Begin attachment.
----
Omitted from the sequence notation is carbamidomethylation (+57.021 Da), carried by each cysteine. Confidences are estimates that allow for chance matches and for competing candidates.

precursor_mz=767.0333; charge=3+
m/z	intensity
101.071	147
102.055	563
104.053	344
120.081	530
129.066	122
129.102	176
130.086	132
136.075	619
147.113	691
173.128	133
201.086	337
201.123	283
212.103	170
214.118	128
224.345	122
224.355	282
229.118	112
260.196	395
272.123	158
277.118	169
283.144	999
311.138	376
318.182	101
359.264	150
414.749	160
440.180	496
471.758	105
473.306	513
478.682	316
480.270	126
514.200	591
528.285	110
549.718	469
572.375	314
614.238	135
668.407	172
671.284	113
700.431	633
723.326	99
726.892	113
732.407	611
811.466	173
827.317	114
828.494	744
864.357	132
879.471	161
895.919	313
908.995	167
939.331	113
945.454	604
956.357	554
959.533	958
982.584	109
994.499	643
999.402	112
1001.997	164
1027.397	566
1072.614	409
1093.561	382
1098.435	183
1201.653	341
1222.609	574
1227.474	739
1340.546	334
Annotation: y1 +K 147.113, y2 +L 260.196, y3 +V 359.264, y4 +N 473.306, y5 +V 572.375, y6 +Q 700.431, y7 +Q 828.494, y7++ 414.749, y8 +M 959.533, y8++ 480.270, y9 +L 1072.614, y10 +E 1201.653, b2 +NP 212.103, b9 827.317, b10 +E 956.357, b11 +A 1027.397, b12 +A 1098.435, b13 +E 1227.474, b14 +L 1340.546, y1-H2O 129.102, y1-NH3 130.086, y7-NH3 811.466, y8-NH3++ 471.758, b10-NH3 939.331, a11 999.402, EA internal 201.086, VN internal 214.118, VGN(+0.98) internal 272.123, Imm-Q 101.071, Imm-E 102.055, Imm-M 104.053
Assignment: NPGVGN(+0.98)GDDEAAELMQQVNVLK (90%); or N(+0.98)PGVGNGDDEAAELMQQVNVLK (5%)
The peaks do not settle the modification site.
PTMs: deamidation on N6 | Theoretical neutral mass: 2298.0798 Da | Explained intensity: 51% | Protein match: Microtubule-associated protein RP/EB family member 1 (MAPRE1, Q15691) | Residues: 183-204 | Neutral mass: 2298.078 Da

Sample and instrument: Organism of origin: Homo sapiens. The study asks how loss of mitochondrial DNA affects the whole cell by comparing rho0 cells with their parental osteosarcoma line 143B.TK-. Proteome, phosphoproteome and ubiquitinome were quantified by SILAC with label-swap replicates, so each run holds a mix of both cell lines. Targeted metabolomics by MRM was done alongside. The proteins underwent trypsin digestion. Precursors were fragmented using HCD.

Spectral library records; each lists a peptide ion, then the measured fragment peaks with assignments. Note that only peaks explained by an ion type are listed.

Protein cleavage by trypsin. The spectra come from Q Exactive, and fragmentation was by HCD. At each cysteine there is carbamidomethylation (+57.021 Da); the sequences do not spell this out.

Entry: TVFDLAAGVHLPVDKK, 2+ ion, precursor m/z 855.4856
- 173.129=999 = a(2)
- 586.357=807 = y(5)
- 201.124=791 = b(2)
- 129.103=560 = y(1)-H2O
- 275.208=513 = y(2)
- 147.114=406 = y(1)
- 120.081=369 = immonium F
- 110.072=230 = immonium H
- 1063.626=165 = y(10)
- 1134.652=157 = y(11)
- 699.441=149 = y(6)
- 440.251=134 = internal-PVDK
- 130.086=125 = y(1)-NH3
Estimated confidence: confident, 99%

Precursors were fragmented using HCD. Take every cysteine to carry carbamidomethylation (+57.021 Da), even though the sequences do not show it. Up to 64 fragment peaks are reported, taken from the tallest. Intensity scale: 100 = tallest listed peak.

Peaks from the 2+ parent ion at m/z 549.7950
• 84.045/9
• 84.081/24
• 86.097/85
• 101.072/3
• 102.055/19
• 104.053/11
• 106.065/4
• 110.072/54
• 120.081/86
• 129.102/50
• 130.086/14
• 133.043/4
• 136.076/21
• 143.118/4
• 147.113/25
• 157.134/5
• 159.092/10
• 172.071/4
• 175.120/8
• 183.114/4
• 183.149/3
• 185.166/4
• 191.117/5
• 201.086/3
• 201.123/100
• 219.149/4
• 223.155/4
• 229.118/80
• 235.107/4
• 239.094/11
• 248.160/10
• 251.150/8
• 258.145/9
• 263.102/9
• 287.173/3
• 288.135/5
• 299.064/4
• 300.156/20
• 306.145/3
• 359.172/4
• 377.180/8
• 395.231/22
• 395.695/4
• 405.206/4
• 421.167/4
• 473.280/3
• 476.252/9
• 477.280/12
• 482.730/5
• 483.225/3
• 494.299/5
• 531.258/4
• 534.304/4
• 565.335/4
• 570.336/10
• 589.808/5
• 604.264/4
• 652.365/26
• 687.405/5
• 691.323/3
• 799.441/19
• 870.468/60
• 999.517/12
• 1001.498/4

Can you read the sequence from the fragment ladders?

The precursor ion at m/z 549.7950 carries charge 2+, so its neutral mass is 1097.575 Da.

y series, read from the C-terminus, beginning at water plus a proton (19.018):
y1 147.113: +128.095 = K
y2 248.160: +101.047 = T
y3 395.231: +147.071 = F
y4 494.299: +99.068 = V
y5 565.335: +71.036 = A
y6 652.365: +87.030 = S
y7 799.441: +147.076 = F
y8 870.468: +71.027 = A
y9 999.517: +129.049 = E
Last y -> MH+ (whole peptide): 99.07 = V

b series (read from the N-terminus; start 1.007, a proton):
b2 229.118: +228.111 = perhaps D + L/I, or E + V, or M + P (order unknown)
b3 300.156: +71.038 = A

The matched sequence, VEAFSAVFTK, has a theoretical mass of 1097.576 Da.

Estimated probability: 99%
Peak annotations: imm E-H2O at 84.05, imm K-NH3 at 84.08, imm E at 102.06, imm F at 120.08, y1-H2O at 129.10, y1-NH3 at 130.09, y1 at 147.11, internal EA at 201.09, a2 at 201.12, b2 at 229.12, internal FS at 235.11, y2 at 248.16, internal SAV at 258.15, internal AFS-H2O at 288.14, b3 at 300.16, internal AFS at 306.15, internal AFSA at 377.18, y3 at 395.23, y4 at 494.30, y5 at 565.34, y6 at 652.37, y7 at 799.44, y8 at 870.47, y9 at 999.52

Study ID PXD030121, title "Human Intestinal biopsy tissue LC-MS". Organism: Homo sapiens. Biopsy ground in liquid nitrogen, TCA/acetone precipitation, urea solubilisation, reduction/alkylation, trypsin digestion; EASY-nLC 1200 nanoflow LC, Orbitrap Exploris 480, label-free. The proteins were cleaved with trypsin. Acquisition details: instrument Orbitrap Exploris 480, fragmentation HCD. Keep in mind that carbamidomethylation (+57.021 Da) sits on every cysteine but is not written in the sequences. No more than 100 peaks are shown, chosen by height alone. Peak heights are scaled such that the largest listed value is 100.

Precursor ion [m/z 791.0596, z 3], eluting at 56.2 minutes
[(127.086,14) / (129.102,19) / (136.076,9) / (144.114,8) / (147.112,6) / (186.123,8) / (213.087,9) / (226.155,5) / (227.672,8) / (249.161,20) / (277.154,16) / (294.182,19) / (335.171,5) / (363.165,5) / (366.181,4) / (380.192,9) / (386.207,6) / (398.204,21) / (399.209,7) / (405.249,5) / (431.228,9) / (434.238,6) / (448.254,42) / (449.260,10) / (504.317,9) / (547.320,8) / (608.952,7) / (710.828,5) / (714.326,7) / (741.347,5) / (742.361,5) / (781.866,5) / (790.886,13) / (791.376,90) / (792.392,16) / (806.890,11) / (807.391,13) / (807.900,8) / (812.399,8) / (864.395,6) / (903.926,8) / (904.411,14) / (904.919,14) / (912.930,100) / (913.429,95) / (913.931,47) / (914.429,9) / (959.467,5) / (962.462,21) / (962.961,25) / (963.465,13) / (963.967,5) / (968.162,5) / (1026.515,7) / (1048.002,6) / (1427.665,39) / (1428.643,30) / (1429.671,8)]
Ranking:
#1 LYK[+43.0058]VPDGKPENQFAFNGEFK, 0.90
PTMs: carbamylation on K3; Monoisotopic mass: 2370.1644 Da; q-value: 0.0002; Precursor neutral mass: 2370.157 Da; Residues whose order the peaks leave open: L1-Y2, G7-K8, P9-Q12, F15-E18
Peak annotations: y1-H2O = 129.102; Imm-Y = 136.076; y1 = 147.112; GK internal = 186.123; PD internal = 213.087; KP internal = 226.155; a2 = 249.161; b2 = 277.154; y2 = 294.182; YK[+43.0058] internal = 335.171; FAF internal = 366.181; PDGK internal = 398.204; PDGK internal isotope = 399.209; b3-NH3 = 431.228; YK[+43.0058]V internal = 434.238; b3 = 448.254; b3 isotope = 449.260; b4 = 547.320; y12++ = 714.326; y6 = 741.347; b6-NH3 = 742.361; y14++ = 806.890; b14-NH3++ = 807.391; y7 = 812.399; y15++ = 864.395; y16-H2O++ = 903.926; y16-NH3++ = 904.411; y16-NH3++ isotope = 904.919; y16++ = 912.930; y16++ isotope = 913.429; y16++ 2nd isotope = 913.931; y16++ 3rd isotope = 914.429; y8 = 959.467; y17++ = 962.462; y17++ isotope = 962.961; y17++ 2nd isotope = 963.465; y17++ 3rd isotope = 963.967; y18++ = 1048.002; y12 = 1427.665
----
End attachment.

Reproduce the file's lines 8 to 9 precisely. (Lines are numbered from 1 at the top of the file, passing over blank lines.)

129.066	122
129.102	176